Signs Your Ferret May be in Pain or Experiencing Discomfort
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Signs Your Ferret May be in Pain or Experiencing Discomfort

Ferrets are glorious little creatures that can keep owners amused for hours on end. Ferrets are clever and can be taught to do certain tricks and although they do tend to sleep a lot during the day when they wake up there's no stopping them which is why they make such wonderful house pets and why more people than ever choose to share their homes and lives with these energetic fur balls.

However, when they are not quite themselves you need to recognise there may be a problem because the earlier your pet is treated, the less discomfort they have to go through and the more chance they have of making a full recovery. Below are just a few signs that a ferret might be experiencing some discomfort and would therefore need to go to the vet. Once their condition is correctly diagnosed and then treated with the right medication, they will soon be back on the road to recovery and their old playful selves again.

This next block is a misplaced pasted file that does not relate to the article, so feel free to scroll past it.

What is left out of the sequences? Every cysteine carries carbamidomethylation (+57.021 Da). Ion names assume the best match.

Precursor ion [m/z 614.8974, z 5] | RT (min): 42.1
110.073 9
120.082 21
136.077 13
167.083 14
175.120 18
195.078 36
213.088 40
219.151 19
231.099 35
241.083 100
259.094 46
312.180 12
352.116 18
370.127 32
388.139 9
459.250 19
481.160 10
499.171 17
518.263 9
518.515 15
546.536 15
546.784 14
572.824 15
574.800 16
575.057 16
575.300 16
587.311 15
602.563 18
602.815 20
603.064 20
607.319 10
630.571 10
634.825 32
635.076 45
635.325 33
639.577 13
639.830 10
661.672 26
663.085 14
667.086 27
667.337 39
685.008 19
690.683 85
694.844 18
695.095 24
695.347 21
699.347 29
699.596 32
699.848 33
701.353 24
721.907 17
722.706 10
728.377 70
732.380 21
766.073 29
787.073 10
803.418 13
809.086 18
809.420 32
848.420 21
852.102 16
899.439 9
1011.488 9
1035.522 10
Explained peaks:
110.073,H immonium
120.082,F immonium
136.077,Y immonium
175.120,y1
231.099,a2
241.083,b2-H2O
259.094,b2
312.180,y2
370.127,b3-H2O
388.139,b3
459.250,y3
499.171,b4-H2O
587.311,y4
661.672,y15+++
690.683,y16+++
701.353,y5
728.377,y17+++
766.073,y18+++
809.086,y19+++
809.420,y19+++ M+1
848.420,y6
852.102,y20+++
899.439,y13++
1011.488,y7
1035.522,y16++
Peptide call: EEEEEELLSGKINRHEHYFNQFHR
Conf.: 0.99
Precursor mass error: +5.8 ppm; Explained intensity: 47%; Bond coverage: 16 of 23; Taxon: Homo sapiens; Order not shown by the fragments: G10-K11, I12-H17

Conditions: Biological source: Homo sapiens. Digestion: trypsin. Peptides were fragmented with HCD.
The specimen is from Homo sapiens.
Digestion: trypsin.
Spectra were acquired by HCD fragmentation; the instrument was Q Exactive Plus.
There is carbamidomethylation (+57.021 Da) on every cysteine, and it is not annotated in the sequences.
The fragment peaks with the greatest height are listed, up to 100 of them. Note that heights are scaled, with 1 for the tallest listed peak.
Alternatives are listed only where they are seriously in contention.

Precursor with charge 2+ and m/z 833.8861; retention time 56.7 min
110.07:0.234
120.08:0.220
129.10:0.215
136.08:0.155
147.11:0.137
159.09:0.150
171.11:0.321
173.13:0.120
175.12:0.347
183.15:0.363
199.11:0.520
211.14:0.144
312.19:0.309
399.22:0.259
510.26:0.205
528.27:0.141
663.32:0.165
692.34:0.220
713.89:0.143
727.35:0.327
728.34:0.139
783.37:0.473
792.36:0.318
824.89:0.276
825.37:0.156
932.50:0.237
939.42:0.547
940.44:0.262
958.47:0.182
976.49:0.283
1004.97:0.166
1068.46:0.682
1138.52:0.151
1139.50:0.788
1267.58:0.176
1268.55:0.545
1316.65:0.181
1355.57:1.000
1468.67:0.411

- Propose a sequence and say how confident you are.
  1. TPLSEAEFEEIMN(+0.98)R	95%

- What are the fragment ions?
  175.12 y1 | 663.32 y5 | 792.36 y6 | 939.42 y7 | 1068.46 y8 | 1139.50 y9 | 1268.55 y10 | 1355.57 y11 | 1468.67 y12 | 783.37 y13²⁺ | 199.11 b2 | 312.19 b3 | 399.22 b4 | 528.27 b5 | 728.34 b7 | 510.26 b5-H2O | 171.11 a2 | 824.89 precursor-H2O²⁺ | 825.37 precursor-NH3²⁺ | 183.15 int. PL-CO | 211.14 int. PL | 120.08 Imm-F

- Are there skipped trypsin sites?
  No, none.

Scratching Themselves Incessantly

When your pet starts scratching incessantly, it could be because they have picked up a few fleas, lice or parasites. You would need to invest in a specifically formulated treatment for use on ferrets which you should be able to get from your vet. Never use any treatments that have been formulated for other animals because it could prove fatal to ferrets. If they are scratching at their ears this could be because of ear mites and again you should get a treatment from your vet to alleviate the scratching and get rid of the parasites that are attacking their ears.

Lumps Around Their Bottoms

You also need to keep an eye on your pet's anal glands which occasionally become blocked. Should this be the case, you may find your pet dragging their bottoms across the floor or there may be lumps around their back ends. It is really important you take them to the vet because if your pet ruptures a gland, it can lead to a very serious and painful infection.

Inflamed & Swollen Vulva

Female ferrets which are called Jills, may well suffer from inflamed and swollen vulvas especially if they have not been spayed. Your pet may well show the following symptoms if this is the case:

  • Lethargy
  • Weakness